Eq: EMs

(Rio de Janeiro)

Emerging markets are seeing their brief reprieve from downward pressure ending abruptly as market concerns over a pending Fed rate rise run their inevitable course. The release of Fed minutes last week has led to a strong and steady change of perspective on the direction of rates, turning the overall market view to one of “risk-off” where equity, commodity, and emerging market assets suffer. In total the MSCI emerging market index fell 3% last week. An analyst from BNP Paribas Investment Partners said that markets cannot forget about emerging markets’ rising debt, widening deficits, and slowing growth. Even the brief rally EMs had recently seen is reported to have been light-hearted as it was supposedly only ever driven by short-covering.


FINSUM: The outlook for emerging markets is very bleak, especially if the US hikes. It is hard to see EM assets performing well in the near term.

Source: Financial Times

(Sao Paulo)

Brazil appears on the edge of a full blown revolution. The country is in the midst of a complex and tense political standoff which has its citizens rioting violently. Current president Dilma Rousseff made an appointment for Lula Da Silva, the country’s former president and Roussef’s mentor, to become a government minister. However, the opposition argues that this was only done to shield Da Silva from immediate arrest related to corruption charges, as holding a ministerial position makes Da Silva immune from all court proceedings other than the Supreme Court, which is more likely to rule in his favour. However, just as the swearing in process was occurring, a separated judge issued an injunction blocking the appointment on the grounds that it would prevent the “free exercise of justice”. Protests enveloped the country Wednesday and Thursday as recordings were released of Da Silva speaking about the investigations and a conversation with Rousseff about the appointment. Brazilian assets rallied as investors saw the government as likely to fall.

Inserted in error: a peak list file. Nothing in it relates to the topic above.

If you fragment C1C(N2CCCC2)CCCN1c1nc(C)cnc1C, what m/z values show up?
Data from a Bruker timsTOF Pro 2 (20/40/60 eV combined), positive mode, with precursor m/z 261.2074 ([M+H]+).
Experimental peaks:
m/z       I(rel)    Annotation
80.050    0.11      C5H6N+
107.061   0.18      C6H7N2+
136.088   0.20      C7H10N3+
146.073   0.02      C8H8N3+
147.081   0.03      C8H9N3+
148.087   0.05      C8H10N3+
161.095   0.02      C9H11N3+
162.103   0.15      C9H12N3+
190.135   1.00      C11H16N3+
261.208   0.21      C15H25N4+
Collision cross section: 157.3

FINSUM: This is quite a political and societal volcano for Brazil, and seems to be the culmination of a long period of growing frustration. Anyone’s guess how this will affect Brazilian markets.

Source: Financial Times

(Rio de Janeiro)

Pimco, one of the world’s best known asset managers is joining a growing body of firms who believe emerging market assets offer a tremendous opportunity. A sub-adviser to Pimco, Research Affiliates, says that “The exodus from emerging markets is a wonderful opportunity -- and quite possibly the trade of a decade -- for the long-term investor”. Pimco joins Goldman Sachs Asset Management, BlackRock, and Franklin Templeton in getting bullish on EMs after three years of poor performance in the space. Research Affiliates thinks that emerging market assets are “exceptionally cheap”, after the MSCI’s benchmark gauge fell 30% over the last three years. The Shiller P/E Ratio for emerging markets dropped to 10 in January, a level it has only gone below six times in the last 25 years, with an average five-year rally of 188% following.


FINSUM: We think emerging markets are a good long-term buy, as development and financial capitalism are unstoppable forces that will lift markets in the developing world. However, on a more country specific basis, there are major risks. Consider Japan, which 30 years ago would have been seen as an emerging market, a country whose economy peaked in the early 1990s and has since stagnated. China could be the next Japan.

Source: Bloomberg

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